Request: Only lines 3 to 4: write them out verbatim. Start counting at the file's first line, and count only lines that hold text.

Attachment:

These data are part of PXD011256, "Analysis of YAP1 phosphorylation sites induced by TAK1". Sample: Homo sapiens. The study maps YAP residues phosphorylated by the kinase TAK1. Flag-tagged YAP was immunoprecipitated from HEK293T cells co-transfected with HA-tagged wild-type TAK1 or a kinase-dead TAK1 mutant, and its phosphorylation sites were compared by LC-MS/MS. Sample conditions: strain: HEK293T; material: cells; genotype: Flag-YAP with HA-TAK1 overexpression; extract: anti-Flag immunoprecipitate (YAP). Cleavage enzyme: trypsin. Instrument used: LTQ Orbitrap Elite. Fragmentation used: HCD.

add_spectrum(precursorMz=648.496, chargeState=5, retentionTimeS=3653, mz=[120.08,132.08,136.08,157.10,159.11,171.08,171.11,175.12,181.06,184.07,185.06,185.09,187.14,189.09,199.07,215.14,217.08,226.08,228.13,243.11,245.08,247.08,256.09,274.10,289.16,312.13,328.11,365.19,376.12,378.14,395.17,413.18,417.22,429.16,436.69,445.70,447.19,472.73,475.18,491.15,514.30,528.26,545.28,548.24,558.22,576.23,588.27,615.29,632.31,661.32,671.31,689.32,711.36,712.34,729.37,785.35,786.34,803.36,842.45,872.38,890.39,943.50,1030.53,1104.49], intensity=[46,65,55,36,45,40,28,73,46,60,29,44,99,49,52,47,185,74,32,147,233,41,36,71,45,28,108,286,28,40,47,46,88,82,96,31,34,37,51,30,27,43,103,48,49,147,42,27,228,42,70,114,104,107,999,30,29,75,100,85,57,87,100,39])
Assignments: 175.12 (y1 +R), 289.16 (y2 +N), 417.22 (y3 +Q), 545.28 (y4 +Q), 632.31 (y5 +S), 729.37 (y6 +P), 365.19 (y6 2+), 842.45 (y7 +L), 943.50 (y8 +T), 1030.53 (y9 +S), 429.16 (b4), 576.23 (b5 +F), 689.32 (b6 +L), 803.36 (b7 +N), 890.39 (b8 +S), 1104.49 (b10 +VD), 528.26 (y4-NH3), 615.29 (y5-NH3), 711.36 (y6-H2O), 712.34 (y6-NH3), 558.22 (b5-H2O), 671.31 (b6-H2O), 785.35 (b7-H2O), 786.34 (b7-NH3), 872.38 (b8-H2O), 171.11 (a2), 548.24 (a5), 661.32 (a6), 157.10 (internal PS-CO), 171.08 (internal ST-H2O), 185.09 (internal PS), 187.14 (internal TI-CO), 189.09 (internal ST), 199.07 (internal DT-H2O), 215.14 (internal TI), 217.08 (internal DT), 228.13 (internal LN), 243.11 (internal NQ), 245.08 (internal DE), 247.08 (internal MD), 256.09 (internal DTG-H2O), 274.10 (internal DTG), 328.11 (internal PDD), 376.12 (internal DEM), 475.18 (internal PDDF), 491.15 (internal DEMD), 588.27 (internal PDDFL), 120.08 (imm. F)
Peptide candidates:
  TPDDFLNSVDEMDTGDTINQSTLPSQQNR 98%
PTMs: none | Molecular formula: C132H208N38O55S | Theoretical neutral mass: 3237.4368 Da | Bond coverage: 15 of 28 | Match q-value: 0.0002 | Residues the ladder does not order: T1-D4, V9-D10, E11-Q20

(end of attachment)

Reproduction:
Assignments: 175.12 (y1 +R), 289.16 (y2 +N), 417.22 (y3 +Q), 545.28 (y4 +Q), 632.31 (y5 +S), 729.37 (y6 +P), 365.19 (y6 2+), 842.45 (y7 +L), 943.50 (y8 +T), 1030.53 (y9 +S), 429.16 (b4), 576.23 (b5 +F), 689.32 (b6 +L), 803.36 (b7 +N), 890.39 (b8 +S), 1104.49 (b10 +VD), 528.26 (y4-NH3), 615.29 (y5-NH3), 711.36 (y6-H2O), 712.34 (y6-NH3), 558.22 (b5-H2O), 671.31 (b6-H2O), 785.35 (b7-H2O), 786.34 (b7-NH3), 872.38 (b8-H2O), 171.11 (a2), 548.24 (a5), 661.32 (a6), 157.10 (internal PS-CO), 171.08 (internal ST-H2O), 185.09 (internal PS), 187.14 (internal TI-CO), 189.09 (internal ST), 199.07 (internal DT-H2O), 215.14 (internal TI), 217.08 (internal DT), 228.13 (internal LN), 243.11 (internal NQ), 245.08 (internal DE), 247.08 (internal MD), 256.09 (internal DTG-H2O), 274.10 (internal DTG), 328.11 (internal PDD), 376.12 (internal DEM), 475.18 (internal PDDF), 491.15 (internal DEMD), 588.27 (internal PDDFL), 120.08 (imm. F)
Peptide candidates: